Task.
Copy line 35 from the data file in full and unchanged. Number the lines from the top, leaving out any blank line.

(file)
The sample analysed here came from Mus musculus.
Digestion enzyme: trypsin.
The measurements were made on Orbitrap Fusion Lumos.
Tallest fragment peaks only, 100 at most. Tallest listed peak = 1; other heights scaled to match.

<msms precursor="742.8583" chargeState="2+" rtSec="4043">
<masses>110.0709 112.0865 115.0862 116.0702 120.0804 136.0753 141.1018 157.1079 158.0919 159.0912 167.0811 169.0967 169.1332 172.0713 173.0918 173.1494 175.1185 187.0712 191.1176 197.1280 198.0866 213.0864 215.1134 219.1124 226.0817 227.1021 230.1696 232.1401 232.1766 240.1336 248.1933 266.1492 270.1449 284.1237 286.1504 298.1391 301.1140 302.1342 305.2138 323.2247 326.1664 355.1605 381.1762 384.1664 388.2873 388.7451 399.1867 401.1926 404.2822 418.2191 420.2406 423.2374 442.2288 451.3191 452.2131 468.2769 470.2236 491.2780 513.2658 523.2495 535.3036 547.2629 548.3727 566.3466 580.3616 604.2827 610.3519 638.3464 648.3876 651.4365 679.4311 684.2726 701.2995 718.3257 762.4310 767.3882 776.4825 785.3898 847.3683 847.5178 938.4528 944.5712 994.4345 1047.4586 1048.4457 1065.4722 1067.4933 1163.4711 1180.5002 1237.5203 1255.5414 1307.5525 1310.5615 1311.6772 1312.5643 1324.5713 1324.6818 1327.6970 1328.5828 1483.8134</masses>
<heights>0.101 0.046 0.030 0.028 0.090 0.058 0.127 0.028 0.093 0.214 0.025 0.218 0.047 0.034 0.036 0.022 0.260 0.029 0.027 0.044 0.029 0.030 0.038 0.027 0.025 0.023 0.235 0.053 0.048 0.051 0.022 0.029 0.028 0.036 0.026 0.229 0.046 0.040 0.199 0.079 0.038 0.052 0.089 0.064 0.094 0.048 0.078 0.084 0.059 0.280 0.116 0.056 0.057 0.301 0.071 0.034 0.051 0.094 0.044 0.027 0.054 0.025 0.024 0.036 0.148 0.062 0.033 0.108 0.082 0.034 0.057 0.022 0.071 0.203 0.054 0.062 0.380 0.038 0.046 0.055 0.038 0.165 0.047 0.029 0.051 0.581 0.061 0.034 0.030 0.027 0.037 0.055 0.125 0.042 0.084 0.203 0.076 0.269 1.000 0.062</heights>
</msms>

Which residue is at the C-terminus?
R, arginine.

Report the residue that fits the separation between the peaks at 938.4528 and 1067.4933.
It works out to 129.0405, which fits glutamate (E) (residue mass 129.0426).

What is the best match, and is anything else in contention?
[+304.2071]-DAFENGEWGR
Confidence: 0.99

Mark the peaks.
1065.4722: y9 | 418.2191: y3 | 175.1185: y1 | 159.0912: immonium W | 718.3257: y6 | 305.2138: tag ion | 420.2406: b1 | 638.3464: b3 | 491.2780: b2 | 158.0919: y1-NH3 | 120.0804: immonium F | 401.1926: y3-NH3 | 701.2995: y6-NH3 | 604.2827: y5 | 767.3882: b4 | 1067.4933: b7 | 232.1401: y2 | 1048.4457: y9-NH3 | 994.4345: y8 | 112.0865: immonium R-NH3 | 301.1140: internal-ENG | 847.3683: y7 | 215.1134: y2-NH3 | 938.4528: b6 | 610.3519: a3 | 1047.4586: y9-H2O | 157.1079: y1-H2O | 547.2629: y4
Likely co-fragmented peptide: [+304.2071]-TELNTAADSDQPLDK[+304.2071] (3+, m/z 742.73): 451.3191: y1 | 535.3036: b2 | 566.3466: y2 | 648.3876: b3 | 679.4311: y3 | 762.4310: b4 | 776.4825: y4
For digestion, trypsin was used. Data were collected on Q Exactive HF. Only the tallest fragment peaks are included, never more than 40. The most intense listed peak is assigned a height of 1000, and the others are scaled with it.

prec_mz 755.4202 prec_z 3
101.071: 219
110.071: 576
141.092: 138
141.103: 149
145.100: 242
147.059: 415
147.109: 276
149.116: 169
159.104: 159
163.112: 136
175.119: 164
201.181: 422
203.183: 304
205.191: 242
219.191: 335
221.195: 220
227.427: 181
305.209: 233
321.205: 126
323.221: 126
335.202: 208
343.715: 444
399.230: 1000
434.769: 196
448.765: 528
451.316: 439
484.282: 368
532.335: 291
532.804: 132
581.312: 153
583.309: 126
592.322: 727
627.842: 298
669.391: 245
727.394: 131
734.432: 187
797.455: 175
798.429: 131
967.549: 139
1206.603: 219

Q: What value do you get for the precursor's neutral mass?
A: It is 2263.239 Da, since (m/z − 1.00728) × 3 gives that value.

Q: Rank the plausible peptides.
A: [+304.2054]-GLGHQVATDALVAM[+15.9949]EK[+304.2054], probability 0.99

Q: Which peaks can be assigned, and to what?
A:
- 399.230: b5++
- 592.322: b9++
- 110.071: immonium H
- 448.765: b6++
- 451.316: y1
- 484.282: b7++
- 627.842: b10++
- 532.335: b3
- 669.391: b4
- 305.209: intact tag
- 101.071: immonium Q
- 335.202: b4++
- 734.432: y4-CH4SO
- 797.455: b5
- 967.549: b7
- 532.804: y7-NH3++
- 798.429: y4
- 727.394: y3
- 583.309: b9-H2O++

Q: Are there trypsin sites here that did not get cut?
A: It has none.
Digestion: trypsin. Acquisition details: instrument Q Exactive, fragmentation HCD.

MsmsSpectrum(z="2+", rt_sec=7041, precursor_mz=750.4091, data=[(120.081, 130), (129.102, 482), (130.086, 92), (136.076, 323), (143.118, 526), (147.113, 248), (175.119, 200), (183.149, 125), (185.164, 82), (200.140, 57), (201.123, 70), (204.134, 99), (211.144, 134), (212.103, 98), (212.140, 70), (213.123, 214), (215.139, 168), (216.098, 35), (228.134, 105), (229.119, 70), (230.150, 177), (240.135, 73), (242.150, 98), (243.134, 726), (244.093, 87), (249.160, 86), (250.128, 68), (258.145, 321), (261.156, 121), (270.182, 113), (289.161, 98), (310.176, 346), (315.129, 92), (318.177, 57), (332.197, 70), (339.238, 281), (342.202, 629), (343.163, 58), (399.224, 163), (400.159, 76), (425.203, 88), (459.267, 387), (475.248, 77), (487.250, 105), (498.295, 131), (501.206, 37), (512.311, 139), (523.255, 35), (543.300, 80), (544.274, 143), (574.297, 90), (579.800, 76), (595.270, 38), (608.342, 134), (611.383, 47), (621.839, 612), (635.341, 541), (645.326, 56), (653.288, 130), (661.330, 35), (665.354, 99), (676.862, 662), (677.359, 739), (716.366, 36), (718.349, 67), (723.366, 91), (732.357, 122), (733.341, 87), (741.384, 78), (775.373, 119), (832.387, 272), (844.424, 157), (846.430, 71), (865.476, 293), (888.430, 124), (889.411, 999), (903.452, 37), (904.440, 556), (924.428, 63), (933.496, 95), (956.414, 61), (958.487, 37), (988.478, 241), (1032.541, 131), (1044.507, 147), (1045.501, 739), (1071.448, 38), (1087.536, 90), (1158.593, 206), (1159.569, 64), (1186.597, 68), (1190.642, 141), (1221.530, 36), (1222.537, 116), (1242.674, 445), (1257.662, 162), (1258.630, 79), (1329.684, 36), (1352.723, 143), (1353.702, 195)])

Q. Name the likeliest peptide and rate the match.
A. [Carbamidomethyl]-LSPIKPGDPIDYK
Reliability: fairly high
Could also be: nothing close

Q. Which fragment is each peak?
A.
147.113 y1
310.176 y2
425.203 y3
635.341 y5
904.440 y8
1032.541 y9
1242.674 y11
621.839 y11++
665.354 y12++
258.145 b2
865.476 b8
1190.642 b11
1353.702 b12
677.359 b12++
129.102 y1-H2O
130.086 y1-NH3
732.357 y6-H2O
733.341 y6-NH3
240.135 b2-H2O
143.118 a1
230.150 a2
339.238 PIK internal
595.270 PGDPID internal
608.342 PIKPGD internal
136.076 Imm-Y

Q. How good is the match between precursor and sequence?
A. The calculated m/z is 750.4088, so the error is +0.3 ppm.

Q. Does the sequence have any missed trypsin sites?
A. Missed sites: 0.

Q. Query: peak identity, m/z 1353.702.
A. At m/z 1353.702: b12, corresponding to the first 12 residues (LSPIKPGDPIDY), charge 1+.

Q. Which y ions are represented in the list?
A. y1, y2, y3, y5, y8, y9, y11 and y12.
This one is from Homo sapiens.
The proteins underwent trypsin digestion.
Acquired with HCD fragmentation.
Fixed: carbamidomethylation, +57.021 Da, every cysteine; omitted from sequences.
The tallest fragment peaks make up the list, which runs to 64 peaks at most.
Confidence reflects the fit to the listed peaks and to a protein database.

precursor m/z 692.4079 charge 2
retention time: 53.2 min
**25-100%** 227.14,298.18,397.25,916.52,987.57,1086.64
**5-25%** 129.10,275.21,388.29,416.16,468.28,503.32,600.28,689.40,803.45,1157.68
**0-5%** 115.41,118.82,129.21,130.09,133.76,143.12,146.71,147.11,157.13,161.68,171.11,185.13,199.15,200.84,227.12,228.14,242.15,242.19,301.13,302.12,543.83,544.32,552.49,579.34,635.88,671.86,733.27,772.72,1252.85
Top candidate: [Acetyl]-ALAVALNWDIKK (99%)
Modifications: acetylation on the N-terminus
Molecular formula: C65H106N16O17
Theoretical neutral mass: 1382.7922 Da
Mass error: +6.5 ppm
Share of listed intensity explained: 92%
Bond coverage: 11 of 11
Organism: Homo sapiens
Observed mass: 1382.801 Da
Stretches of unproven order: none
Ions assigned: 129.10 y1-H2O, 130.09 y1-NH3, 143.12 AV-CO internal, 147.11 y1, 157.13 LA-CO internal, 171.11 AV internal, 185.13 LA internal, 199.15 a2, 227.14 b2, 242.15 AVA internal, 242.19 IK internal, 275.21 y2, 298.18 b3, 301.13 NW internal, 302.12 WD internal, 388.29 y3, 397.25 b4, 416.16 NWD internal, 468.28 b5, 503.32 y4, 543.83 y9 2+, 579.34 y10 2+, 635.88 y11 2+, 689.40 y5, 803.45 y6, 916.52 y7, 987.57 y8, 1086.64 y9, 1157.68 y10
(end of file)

219.191: 335